Violence against children is a significant issue in Nicaragua with 6 out of 10 families estimated to experience domestic violence. Viva’s partner network in Managua focuses on violence prevention for children and teenagers. Pastors from 40 churches have recently received child protection training in order to create a safer environment for children. Additionally, 23 churches have started a new programme to promote stronger family relationships – intentionally led by men. In a culture where violence is endemic, it is important that fathers understand their roles and responsibilities in treating their wives and children with love and respect. Pray for the impact of this ‘Men against Violence’ training programme, so that many more children and young people would be protected through this and other activities of the network in Managua.
Pray for the unity of the evangelical church in Nicaragua and for an understanding that all are called to be a part of the kingdom of God and to go and make disciples of all nations. Pray for a greater sensitivity in the church towards work with the poor and marginalised, especially with prisoners, women who suffer violence, youth and adolescents at risk and indigenous people.
A survey carried out by our partner network, Red Viva Nicaragua, discovered that 60% children in the country have experienced domestic violence at home. 75% reported witnessing violence at school among students. A recent government report highlighted that half of all reported sexual assault claims made were committed against girls under 13 years old. Red Viva Nicaragua has been working hard to organise and promote abuse reporting training within local communities. Now, a breakthrough might have come in the shape of a new mobile app, created in partnership with a university in Managua (the capital city), which allows users to report instances of abuse or bullying to local authorities anonymously. Pray for network leaders and children as they promote the app through festivals, parades and training, T-shirts and banners, and in the media. Pray that it will ultimately be influential in bringing a decrease in abuse of all kinds throughout communities in Managua.
Bethel Hope Centre in Rivas, Nicaragua, provides a safe place for children to be fed spiritually and physically. Part of Strider Iona Tattersall’s job at Bethel involves trips to the local rubbish dump. “After four months, I still find it shocking, seeing children of all ages working on the dump, many wading through the rubbish without any shoes and playing in it nonchalantly.” They are with their families, trying to eke out a living by searching for materials such as plastic, cardboard or metal which they can sell on for very little. They work in sweltering conditions among the festering and combusting waste without good shoes, gloves or masks. A weekly outreach takes sandwiches to the dump as a way of getting to know the people there. Pray for good conversations and for God’s compassion to change hearts.
Nimia Talavera has fond memories of her childhood in Santa Teresa, but today climate change and deforestation have left the riverbed dry. ‘The land has stopped being fertile; we don’t produce as much as we used to. It’s not enough anymore.’ says Nimia. Nicaragua is placed fourth in the list of countries most affected by climate change. Tearfund’s partner Prodad has been helping the community in Santa Teresa adapt to the changing climate by replanting trees and restoring the fertility of the farmland. Pray for protection and perseverance for communities who are being pushed into poverty by the changing climate. Pray too that world leaders at the UN’s climate change conference in December 2015 will step up their efforts to tackle this problem.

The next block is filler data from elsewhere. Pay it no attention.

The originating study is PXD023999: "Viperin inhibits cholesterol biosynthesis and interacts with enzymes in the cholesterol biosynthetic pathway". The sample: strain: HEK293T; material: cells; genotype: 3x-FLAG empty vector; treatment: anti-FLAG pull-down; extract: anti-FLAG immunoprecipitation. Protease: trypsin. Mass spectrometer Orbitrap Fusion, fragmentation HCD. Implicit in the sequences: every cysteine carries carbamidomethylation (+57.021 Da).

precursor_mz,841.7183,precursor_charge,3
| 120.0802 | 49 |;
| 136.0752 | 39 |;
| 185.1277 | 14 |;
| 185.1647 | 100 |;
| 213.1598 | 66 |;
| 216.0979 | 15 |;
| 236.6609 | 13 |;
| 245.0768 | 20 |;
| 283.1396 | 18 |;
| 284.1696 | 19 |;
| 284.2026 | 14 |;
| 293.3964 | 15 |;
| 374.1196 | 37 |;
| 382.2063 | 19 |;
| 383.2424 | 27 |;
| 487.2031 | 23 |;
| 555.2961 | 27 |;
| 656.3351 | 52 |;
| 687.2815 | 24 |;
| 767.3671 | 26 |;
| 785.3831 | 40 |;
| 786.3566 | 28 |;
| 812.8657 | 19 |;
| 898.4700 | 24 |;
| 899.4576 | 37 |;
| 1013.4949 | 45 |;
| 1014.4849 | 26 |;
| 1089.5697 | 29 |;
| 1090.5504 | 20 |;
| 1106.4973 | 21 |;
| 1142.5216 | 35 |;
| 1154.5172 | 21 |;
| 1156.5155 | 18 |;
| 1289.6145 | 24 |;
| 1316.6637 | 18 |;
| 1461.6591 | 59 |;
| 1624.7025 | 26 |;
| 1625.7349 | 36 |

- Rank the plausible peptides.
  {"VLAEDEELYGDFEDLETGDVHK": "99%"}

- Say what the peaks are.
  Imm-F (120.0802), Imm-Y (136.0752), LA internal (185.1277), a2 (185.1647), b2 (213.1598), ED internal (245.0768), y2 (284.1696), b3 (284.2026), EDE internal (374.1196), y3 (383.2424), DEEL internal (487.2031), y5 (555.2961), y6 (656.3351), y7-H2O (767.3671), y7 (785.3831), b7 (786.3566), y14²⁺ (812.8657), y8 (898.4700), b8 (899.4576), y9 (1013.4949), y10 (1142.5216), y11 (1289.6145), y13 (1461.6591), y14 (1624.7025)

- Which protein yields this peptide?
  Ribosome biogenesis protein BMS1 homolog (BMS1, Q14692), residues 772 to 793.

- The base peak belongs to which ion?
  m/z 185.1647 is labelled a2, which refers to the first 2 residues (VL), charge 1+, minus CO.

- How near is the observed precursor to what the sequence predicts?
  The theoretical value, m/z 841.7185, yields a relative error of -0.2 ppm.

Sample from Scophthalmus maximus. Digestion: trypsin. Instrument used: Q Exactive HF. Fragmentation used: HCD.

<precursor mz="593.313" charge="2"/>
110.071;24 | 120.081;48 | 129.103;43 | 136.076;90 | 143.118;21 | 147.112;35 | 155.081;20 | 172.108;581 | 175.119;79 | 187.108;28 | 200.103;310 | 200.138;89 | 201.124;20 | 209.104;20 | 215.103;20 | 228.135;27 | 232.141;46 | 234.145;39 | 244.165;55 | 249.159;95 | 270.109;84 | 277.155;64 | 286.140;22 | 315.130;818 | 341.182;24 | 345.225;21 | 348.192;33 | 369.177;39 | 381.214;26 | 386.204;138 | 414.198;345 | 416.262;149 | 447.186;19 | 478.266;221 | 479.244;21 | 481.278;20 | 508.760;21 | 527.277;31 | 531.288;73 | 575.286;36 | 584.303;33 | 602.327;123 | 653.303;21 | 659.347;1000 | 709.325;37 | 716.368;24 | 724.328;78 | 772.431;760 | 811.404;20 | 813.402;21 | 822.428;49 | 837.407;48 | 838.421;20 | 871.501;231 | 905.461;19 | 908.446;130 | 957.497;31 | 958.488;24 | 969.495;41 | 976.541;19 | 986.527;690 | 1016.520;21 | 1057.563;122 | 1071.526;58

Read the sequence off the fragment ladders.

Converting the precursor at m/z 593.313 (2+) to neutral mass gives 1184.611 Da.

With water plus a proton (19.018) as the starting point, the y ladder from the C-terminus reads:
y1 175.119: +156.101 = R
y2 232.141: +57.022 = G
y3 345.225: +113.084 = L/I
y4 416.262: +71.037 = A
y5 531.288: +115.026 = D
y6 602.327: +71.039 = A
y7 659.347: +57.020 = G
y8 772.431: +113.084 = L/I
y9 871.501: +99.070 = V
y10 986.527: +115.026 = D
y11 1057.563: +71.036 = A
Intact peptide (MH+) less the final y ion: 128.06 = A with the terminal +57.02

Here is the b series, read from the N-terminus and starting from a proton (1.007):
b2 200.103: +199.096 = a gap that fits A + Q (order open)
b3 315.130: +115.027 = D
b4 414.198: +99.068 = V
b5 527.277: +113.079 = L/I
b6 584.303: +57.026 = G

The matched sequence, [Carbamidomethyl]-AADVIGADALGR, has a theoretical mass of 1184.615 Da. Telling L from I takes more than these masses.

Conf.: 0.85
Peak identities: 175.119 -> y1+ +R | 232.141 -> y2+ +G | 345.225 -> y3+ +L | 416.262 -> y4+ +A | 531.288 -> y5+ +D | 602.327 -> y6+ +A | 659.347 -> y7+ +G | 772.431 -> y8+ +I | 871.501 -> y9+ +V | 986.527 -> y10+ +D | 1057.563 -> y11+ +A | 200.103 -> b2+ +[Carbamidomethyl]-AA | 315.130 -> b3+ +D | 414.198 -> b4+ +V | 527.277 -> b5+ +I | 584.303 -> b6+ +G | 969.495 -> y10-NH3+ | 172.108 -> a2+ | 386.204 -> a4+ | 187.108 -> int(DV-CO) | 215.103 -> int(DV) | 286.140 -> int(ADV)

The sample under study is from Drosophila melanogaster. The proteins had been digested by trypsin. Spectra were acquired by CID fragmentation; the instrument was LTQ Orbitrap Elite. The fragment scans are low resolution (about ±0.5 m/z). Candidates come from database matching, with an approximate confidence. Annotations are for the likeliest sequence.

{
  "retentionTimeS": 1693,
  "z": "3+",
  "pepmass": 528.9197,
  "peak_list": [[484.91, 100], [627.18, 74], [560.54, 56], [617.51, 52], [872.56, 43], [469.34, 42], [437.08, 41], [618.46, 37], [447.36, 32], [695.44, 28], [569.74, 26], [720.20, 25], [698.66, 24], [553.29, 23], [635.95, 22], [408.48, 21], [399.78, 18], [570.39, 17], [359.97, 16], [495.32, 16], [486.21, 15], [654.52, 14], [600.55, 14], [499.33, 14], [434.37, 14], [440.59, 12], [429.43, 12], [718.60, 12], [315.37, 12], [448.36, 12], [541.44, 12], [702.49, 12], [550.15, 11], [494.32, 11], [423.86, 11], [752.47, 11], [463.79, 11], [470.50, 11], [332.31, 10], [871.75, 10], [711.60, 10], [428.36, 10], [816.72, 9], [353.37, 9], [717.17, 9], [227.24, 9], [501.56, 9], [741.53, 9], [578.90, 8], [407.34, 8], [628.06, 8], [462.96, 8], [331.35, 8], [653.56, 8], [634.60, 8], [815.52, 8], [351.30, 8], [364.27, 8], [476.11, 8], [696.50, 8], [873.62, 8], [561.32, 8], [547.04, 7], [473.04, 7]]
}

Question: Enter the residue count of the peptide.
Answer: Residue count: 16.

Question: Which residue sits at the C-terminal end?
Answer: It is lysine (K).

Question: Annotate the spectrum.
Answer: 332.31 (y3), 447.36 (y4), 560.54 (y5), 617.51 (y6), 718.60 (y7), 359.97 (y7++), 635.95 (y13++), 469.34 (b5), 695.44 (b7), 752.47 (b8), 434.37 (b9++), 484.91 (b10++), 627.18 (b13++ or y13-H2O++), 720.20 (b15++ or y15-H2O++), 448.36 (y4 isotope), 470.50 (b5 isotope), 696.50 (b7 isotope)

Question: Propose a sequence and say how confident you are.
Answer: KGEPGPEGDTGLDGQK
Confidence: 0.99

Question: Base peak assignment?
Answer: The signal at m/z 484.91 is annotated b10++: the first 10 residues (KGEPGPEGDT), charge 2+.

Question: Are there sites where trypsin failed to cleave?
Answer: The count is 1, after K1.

Tucked away on the outskirts of Rivas, lies the Centre of Hope, Bethel, where children come to play, chat, hang out, have a hot meal and learn more about God. The centre is close to the city’s rubbish dump where many of the children’s families scavenge for material to recycle. Through the centre, about 70 children and young people are sponsored to go to school, given a daily hot meal and enjoy a safe environment where they are loved and learn more about their heavenly Father. Give thanks that God is transforming a generation of young people, who have the chance to be children – to study, eat, play, learn and grow.
The Peace and Hope Trust work by making direct investment into community projects, schools, clinics, hurricane shelters etc. In response to an increasingly desperate need for the most basic of housing in the rubbish tip and rock breaking communities, they are now funding the piloting a new building module based on bamboo, which can be erected quickly and economically by local staff. The aim is for priority to be assessed within the community according to need, and that over time many of these shacks can be replaced by something much more durable. Please pray for the pilot project currently underway and also for funding to become available and help expand this new initiative.
Plentiful natural resources make Nicaragua a potentially wealthy country, but many years of political turmoil and natural disasters such as Hurricane Mitch have had a lasting effect. Principally an agricultural economy producing cotton, coffee, sugar cane, bananas, maize and sesame, Nicaragua rates as the second poorest country in Latin America. Recent governments have struggled to make progress and throughout the country there are urgent basic needs such as clean water, electricity and balanced nutrition; hygiene and school education are rarely guaranteed.
Population: 6,167,237 (2012)
Official languages: Spanish, English
GDP (PPP) per capita: $5,755 (2017 est.)
Life expectancy: 74 years
Religions: 73% Catholic, 18% Protestant, 8% Atheist or Agnostic, 1% other religions